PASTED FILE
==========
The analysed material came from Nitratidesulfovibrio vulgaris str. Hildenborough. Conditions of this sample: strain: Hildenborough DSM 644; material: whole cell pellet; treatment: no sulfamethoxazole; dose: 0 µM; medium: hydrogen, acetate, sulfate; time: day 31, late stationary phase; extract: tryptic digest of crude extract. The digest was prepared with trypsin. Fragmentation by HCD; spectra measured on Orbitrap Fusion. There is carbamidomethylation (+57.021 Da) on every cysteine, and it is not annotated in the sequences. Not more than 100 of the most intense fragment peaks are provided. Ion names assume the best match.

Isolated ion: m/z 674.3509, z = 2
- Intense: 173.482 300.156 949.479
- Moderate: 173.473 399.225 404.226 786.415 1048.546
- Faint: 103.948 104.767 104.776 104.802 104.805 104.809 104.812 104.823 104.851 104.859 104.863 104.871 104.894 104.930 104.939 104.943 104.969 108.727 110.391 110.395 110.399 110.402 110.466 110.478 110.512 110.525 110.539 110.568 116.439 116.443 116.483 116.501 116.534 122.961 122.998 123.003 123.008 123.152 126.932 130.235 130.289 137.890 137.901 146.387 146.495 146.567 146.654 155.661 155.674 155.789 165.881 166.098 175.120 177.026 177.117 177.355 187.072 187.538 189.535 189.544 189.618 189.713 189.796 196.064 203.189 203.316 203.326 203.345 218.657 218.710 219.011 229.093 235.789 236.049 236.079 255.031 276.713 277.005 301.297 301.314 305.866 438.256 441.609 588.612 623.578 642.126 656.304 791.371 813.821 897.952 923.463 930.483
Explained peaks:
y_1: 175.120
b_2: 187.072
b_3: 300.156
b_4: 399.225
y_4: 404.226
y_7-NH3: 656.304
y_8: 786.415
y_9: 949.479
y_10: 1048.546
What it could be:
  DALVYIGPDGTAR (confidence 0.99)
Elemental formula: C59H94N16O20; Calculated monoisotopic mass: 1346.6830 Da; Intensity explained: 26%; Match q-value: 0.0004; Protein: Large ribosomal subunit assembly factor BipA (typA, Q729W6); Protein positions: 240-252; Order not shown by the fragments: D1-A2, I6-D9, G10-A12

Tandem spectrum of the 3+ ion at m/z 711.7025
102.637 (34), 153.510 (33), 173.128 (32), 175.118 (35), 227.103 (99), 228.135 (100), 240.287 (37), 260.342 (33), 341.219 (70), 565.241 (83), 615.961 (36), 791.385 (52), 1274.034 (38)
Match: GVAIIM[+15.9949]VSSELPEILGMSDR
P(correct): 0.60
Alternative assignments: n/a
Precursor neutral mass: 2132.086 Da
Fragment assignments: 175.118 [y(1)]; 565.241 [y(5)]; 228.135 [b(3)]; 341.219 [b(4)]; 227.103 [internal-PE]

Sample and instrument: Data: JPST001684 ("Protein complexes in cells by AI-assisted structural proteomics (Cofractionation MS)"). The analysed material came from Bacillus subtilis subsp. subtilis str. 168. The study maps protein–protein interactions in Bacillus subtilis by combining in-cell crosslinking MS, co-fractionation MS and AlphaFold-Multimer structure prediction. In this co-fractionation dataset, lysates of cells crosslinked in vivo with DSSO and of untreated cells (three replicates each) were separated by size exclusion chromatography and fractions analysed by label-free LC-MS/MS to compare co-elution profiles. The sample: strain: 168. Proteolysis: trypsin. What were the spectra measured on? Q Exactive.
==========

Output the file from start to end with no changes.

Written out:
The analysed material came from Nitratidesulfovibrio vulgaris str. Hildenborough. Conditions of this sample: strain: Hildenborough DSM 644; material: whole cell pellet; treatment: no sulfamethoxazole; dose: 0 µM; medium: hydrogen, acetate, sulfate; time: day 31, late stationary phase; extract: tryptic digest of crude extract. The digest was prepared with trypsin. Fragmentation by HCD; spectra measured on Orbitrap Fusion. There is carbamidomethylation (+57.021 Da) on every cysteine, and it is not annotated in the sequences. Not more than 100 of the most intense fragment peaks are provided. Ion names assume the best match.

Isolated ion: m/z 674.3509, z = 2
- Intense: 173.482 300.156 949.479
- Moderate: 173.473 399.225 404.226 786.415 1048.546
- Faint: 103.948 104.767 104.776 104.802 104.805 104.809 104.812 104.823 104.851 104.859 104.863 104.871 104.894 104.930 104.939 104.943 104.969 108.727 110.391 110.395 110.399 110.402 110.466 110.478 110.512 110.525 110.539 110.568 116.439 116.443 116.483 116.501 116.534 122.961 122.998 123.003 123.008 123.152 126.932 130.235 130.289 137.890 137.901 146.387 146.495 146.567 146.654 155.661 155.674 155.789 165.881 166.098 175.120 177.026 177.117 177.355 187.072 187.538 189.535 189.544 189.618 189.713 189.796 196.064 203.189 203.316 203.326 203.345 218.657 218.710 219.011 229.093 235.789 236.049 236.079 255.031 276.713 277.005 301.297 301.314 305.866 438.256 441.609 588.612 623.578 642.126 656.304 791.371 813.821 897.952 923.463 930.483
Explained peaks:
y_1: 175.120
b_2: 187.072
b_3: 300.156
b_4: 399.225
y_4: 404.226
y_7-NH3: 656.304
y_8: 786.415
y_9: 949.479
y_10: 1048.546
What it could be:
  DALVYIGPDGTAR (confidence 0.99)
Elemental formula: C59H94N16O20; Calculated monoisotopic mass: 1346.6830 Da; Intensity explained: 26%; Match q-value: 0.0004; Protein: Large ribosomal subunit assembly factor BipA (typA, Q729W6); Protein positions: 240-252; Order not shown by the fragments: D1-A2, I6-D9, G10-A12

Tandem spectrum of the 3+ ion at m/z 711.7025
102.637 (34), 153.510 (33), 173.128 (32), 175.118 (35), 227.103 (99), 228.135 (100), 240.287 (37), 260.342 (33), 341.219 (70), 565.241 (83), 615.961 (36), 791.385 (52), 1274.034 (38)
Match: GVAIIM[+15.9949]VSSELPEILGMSDR
P(correct): 0.60
Alternative assignments: n/a
Precursor neutral mass: 2132.086 Da
Fragment assignments: 175.118 [y(1)]; 565.241 [y(5)]; 228.135 [b(3)]; 341.219 [b(4)]; 227.103 [internal-PE]

Sample and instrument: Data: JPST001684 ("Protein complexes in cells by AI-assisted structural proteomics (Cofractionation MS)"). The analysed material came from Bacillus subtilis subsp. subtilis str. 168. The study maps protein–protein interactions in Bacillus subtilis by combining in-cell crosslinking MS, co-fractionation MS and AlphaFold-Multimer structure prediction. In this co-fractionation dataset, lysates of cells crosslinked in vivo with DSSO and of untreated cells (three replicates each) were separated by size exclusion chromatography and fractions analysed by label-free LC-MS/MS to compare co-elution profiles. The sample: strain: 168. Proteolysis: trypsin. What were the spectra measured on? Q Exactive.